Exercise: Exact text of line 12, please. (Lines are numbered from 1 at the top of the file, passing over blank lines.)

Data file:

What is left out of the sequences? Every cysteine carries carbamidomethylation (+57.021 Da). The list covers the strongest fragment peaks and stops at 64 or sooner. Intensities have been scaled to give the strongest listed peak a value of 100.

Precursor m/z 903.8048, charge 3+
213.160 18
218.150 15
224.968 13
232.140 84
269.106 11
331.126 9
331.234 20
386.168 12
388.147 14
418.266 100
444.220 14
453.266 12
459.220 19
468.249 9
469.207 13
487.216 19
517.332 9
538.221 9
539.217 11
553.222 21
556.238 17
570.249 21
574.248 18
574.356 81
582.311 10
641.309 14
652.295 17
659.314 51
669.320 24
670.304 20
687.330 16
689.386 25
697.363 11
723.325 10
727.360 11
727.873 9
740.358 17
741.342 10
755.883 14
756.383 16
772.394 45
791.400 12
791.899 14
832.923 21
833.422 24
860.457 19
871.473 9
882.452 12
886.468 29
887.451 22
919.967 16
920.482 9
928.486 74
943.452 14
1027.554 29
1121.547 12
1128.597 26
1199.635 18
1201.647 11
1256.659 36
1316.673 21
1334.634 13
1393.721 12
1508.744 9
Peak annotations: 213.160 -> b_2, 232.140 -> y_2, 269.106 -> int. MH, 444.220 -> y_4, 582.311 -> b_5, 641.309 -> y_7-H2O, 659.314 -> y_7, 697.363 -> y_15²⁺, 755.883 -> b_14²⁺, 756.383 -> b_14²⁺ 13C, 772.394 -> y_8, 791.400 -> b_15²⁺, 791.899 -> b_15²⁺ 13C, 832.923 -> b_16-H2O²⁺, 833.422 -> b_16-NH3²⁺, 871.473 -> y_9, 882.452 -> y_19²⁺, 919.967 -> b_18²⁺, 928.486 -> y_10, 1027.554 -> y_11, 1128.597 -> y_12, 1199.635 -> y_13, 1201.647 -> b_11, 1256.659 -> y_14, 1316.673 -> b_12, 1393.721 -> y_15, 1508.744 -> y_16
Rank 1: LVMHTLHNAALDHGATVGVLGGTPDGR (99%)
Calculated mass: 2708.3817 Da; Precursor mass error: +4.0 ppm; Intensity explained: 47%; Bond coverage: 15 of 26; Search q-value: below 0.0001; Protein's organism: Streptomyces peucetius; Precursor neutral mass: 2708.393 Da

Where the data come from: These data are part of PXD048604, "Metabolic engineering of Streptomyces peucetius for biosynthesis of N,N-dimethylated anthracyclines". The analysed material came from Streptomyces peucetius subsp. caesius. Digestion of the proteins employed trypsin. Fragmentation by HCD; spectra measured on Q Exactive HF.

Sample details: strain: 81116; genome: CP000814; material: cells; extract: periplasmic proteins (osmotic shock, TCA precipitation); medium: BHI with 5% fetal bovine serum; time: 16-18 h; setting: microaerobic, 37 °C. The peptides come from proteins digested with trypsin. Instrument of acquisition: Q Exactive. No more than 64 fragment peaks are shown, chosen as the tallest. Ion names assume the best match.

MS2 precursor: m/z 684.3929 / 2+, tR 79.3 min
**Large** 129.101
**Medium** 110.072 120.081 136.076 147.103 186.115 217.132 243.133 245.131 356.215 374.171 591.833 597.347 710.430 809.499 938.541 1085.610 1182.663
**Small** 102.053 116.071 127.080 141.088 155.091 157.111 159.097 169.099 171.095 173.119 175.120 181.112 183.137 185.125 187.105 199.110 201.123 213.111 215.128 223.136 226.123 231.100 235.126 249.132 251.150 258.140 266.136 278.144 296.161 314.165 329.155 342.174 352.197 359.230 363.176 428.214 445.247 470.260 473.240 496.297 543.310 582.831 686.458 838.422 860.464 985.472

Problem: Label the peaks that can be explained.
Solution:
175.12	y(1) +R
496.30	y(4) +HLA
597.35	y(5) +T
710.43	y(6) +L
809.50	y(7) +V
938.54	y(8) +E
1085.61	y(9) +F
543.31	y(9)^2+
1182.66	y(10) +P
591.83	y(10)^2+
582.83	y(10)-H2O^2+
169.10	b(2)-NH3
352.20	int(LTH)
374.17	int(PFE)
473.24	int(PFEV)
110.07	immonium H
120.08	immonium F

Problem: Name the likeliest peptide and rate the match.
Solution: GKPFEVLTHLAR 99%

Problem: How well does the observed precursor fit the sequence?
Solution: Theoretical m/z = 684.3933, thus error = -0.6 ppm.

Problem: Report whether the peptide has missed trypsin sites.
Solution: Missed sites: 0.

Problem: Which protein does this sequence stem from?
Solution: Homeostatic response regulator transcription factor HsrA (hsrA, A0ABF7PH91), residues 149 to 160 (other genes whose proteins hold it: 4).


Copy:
418.266 100